Saturday, May 29, 2021


Fifty-some years in one business is quite an accomplishment. Fifty-some years with one record label is almost unheard of, but those are some of the facts you will find in the story of Jerry Vale. The New York-born crooner with strong Italian roots has many a story to tell from that long career and tell them he did, to his biographer, Richard Grudens in the book “Jerry Vale: A Singer’s Life” published in November, 2000.

Although his birthday is listed occasionally as July 8, 1932, the singer told people once that he was born in 1930, in The Bronx to Louis and Fanny Vitaliano. Little Genaro, nicknamed Sonny, listened to his mother singing as she cleaned house and sometimes joined in, as did his father. The family occupied one floor of a three-flat. The other two floors housed Vale’s aunts and the home was owned by his grandmother.

Vale has seen his share of problems. When he was five, his then-three year old brother was killed, running across a street. Vale tells Grudens that his mother became overprotective of him from that point on, and that she eventually suffered a nervous breakdown. One aunt and Vale’s grandmother would later die on board the cruise ship The Andrea Doria when she collided with the Stockholm in the crowded New York shipping lanes.

But Vale’s life is filled with triumphs, too – success in the recording studio, on the charts, in concert and in his long marriage to wife Rita and their two children. He also established long-lasting friendships with many of the greats like Frank Sinatra, Nat King Cole, Perry Como and baseball legends Joe DiMaggio and Mickey Mantle.
Jerry’s Big Break

Vale began working in a barbershop around the age of 11, singing while he shined shoes. The barber liked the boy’s voice and sent him to a coach for lessons in voice and piano. Vale began peforming in musical productions in school. He soon won a singing contest at a local nightspot, the Club del Rio and this led to performances at other supper clubs in and around New York City.

One of these gigs paid off well. Guy Mitchell caught Vale’s act, Mitchell set Vale up making demo records. That’s how Mitch Miller heard Vale and signed him with Columbia in the early 50’s. He remained with the label throughout his career with recordings of his beautiful high-tenor voice selling consistently for the Legacy division in recent years.

Vale first hit the charts in 1953 with “You Can Never Give Me Back My Heart” and followed that up with “Two Purple Shadows”, “You Don’t Know Me” and “I Live Each Day”. Vale remained true to his Italian roots, recording “Innamorata (Sweetheart)” in 1956 and in 1962 he was able to persuade Miller to let him do an album of Italian songs. I Have But One Heart came out in August of that year, followed six months later by Arrivederci, Roma and The Language of Love in September of 1963. All three albums did well on the charts.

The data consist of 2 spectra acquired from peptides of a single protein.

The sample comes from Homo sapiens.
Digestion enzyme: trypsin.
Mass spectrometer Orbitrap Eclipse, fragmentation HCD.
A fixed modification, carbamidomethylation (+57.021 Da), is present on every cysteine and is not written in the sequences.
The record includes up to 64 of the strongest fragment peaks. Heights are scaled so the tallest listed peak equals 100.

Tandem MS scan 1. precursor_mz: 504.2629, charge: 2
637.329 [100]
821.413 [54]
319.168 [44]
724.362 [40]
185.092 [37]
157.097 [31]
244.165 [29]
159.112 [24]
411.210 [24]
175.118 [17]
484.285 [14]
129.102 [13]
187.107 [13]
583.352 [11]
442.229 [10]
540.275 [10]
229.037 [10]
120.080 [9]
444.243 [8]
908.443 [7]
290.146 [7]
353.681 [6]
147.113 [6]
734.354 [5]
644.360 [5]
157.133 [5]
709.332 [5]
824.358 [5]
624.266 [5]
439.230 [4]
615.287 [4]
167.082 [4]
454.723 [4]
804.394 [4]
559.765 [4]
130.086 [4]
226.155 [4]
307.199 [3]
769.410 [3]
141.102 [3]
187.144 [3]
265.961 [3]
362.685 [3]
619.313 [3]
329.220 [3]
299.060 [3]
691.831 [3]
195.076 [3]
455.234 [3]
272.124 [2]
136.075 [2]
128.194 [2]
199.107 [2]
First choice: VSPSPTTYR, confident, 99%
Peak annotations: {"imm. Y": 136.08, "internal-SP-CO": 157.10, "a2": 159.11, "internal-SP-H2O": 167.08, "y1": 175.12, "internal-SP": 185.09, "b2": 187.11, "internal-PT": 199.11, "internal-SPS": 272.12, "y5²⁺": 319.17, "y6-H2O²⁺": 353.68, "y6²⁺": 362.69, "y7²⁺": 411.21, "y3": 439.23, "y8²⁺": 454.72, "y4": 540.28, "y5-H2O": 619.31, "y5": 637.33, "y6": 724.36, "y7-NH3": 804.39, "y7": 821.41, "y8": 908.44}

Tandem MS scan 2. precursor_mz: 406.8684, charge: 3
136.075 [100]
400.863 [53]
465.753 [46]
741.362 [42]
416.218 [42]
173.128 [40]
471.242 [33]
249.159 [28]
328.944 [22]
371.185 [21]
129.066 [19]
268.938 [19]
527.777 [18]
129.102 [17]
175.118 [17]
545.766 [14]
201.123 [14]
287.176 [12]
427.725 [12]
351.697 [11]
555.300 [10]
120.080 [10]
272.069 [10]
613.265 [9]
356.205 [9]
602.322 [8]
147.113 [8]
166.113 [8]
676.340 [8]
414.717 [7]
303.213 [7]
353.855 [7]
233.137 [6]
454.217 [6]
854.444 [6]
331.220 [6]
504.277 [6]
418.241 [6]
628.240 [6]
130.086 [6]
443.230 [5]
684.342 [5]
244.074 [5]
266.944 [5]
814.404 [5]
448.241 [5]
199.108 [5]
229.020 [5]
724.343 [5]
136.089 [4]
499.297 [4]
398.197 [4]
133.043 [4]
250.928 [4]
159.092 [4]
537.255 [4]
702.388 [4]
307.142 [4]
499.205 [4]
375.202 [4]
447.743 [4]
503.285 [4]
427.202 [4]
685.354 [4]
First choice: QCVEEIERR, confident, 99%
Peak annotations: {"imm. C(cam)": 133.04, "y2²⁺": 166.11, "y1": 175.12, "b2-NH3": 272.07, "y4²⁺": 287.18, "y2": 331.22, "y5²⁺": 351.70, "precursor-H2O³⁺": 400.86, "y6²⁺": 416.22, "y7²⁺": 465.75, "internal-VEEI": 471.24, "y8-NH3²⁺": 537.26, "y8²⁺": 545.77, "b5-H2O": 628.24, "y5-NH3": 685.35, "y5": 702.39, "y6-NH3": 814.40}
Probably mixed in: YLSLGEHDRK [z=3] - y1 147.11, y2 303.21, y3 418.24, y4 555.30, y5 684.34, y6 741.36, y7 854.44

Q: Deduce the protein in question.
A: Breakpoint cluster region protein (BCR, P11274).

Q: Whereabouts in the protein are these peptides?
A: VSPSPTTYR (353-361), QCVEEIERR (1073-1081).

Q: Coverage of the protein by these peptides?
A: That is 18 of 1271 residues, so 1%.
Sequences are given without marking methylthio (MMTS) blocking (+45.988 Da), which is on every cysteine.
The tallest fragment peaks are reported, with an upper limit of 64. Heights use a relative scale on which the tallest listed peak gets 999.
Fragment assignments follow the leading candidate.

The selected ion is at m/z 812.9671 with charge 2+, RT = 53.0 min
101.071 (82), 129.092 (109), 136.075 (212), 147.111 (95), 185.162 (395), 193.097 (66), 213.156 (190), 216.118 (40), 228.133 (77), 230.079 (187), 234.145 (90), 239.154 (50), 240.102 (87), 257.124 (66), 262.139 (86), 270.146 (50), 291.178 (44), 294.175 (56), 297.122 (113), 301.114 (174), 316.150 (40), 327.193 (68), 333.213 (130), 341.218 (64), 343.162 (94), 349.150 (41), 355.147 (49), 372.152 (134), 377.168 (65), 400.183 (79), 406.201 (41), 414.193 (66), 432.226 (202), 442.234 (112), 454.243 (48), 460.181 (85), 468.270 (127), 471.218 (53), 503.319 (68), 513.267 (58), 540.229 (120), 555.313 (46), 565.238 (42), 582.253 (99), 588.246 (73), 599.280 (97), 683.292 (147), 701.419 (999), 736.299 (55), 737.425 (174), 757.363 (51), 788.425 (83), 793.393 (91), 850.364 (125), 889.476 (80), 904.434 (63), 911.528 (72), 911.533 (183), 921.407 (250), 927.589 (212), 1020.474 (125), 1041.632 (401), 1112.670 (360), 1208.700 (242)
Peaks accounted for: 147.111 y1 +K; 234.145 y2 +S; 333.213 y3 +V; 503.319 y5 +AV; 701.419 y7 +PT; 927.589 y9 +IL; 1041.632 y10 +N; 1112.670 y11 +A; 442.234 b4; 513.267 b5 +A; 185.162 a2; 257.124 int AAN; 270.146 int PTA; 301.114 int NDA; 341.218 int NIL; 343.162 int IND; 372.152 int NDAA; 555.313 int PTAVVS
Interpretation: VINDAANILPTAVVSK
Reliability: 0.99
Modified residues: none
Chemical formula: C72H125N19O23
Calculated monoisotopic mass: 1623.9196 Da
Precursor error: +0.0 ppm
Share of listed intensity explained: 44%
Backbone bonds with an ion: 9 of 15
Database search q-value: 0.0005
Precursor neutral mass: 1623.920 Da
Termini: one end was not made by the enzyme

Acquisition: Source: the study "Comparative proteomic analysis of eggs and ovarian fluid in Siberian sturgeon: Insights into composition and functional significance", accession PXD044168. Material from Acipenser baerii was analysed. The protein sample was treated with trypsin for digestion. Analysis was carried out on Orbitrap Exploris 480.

The late 50’s and early 60’s were times of change in American music, and many Pop singers struggled to stay on top, but Vale’s records continued to sell, landing him in the Top 40 album charts six times between 1963 and 1966. The hits included There Goes My Heart and It’s Magic and the single which became his signature song, “Al Di La”.
Vegas, TV and Carnegie Hall

Vale credits Sinatra with landing him his first job at a Las Vegas casino, The Sands, a two-week engagement that was extended to 22 weeks. It was the beginning of two beautiful relationships which would run for years – Vale and Sinatra and Vale and Vegas.

In the late 60’s, Vale did what many other singers of standards did… he began recording contemporary songs, like “Little Green Apples” and Paul Anka’s “Put Your Head on My Shoulder”. But if the albums recorded in the late 60’s and early 70’s didn’t do as well as his earlier efforts, that fact did little to diminish his popularity with crowds in Vegas and with television audiences. Vale appeared frequently on TV shows, particularly Ed Sullivan.

The Vale Songbook is huge. Vale has recorded such classics as “Volare”, “Non Dimenticar” and “Pretend You Don’t See Her” as well as “Moonglow”, “More” and the Burt Bacharach/Hal David composition “Promises, Promises” among many, many others. He has done tribute albums to Nat King Cole, Buddy Clark and Russ Colombo. And in recent years, Hollywood has dipped into Vale’s discography, featuring his recordings on movie soundtracks for GoodFellas, Casino, and the Eddie Murphy film The Klumps.

In later years, Vale and his wife Rita lived in the Palm Desert area of California. Vale remained an active performer through early 2002, but a stroke later in the years resulted in Vale retiring. Jerry Vale died of natural causes in his sleep on May 18, 2014, at his home in Palm Desert, California. Vale was 83 years old. He and his wife had two children, Robert Vale and Pamela Vale Branch. He is interred at Forest Lawn Cemetery, in Cathedral City, California. His voice is now silenced, but his music and talent lives on through his recordings...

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